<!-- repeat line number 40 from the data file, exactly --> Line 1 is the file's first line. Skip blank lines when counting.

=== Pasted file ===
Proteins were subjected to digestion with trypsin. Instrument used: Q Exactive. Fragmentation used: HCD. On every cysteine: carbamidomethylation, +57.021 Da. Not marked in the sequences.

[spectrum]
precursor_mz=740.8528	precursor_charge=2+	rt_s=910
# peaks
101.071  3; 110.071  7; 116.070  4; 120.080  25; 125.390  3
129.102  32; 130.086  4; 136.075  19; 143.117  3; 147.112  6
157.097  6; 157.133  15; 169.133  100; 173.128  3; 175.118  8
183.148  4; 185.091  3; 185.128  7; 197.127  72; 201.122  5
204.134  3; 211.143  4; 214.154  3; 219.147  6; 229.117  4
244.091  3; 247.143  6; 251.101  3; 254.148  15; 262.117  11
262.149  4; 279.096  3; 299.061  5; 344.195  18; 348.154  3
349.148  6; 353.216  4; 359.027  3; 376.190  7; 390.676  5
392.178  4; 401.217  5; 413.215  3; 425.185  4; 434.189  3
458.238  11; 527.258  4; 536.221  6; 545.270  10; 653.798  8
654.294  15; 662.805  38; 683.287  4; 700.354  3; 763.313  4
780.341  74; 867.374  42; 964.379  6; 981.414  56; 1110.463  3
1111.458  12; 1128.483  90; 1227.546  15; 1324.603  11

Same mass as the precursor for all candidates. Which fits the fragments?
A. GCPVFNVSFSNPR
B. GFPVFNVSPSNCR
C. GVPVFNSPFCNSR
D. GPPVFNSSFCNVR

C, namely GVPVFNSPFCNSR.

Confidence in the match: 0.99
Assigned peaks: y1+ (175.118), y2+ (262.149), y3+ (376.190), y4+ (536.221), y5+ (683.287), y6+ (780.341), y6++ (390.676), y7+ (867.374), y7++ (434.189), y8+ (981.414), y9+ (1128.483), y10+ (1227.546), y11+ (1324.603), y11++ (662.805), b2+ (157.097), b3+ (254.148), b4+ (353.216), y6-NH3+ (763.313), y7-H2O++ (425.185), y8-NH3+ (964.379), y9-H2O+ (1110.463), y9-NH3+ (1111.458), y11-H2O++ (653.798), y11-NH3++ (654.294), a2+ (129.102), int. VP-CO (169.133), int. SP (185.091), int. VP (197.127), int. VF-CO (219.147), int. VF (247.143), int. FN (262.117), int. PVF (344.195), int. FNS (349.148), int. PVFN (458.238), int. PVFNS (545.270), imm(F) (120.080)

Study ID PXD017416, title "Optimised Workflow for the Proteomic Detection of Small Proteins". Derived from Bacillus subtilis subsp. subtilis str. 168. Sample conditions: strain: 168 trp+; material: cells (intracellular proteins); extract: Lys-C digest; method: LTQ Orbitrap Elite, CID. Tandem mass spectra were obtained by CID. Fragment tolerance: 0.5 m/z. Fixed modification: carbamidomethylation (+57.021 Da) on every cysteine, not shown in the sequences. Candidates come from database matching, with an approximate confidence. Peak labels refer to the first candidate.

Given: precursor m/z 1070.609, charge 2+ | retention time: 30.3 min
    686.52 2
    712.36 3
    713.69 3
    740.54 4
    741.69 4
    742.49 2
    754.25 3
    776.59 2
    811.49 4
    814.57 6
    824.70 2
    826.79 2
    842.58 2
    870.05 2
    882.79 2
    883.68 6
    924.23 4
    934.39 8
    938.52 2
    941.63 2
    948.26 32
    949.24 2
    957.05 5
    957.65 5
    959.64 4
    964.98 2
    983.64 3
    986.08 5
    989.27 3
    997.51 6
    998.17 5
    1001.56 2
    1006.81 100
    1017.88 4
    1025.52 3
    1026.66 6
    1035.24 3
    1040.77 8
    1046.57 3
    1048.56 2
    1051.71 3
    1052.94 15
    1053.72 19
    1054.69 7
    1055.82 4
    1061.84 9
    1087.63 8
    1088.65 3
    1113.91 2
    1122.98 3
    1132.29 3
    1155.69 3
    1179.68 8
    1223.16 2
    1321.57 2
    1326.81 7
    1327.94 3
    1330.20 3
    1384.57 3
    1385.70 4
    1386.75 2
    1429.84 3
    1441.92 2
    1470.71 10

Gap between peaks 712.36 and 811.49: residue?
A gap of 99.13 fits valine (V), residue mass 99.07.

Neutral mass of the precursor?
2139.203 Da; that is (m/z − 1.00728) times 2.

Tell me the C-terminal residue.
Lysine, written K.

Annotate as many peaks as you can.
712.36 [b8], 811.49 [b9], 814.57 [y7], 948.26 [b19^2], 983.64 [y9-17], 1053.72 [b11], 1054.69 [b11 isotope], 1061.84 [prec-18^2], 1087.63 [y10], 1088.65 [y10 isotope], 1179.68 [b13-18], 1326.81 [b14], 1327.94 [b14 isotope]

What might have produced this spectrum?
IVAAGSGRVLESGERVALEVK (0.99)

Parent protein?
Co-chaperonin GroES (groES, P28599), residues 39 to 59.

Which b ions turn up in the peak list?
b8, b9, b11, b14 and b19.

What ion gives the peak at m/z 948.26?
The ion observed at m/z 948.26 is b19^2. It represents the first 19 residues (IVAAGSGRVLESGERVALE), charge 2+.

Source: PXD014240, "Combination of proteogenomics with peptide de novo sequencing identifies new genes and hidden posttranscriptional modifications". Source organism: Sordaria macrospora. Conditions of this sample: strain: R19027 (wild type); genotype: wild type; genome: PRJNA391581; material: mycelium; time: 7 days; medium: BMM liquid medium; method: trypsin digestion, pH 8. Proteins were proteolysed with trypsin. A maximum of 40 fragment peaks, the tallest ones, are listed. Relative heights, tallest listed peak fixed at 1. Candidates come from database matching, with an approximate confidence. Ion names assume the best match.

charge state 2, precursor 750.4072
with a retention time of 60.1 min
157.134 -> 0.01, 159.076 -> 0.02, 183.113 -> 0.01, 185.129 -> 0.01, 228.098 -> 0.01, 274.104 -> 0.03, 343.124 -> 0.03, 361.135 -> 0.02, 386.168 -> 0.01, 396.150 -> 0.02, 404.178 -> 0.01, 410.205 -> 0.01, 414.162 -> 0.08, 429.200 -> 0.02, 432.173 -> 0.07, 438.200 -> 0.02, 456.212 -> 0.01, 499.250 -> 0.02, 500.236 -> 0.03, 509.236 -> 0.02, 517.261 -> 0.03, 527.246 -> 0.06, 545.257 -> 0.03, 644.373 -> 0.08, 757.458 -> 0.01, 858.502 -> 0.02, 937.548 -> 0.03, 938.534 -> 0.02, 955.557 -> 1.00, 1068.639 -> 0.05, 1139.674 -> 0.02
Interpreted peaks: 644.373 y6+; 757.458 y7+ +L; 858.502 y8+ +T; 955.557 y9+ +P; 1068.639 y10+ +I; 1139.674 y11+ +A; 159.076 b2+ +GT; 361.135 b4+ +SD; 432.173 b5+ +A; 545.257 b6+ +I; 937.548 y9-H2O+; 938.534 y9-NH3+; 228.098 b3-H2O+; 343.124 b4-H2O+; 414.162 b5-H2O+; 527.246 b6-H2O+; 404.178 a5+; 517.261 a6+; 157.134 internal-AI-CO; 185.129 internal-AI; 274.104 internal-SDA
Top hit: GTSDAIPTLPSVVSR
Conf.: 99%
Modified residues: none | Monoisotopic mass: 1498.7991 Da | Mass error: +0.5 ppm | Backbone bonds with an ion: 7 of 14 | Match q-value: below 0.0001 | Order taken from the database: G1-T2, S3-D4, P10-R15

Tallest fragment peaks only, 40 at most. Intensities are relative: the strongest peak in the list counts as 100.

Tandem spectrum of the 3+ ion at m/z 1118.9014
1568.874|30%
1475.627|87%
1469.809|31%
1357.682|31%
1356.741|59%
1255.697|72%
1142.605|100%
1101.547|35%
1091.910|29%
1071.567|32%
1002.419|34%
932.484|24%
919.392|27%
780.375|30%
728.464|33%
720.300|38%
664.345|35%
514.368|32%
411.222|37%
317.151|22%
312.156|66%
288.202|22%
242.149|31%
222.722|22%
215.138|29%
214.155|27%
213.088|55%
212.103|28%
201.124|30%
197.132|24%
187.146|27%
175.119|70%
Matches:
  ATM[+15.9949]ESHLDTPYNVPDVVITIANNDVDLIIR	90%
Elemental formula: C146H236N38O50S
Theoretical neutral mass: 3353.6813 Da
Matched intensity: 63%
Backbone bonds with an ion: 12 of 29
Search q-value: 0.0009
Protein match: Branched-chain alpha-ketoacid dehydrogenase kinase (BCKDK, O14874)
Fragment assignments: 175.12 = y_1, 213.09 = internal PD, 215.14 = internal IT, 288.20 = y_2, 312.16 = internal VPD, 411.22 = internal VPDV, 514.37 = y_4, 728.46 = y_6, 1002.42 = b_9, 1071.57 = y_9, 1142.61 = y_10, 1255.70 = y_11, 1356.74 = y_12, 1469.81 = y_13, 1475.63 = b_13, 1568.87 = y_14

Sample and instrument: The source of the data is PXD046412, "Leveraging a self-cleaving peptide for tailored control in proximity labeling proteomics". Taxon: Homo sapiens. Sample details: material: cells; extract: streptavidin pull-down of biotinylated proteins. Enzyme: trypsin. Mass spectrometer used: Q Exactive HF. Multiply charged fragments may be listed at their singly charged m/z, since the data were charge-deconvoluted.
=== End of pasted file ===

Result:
    842.58 2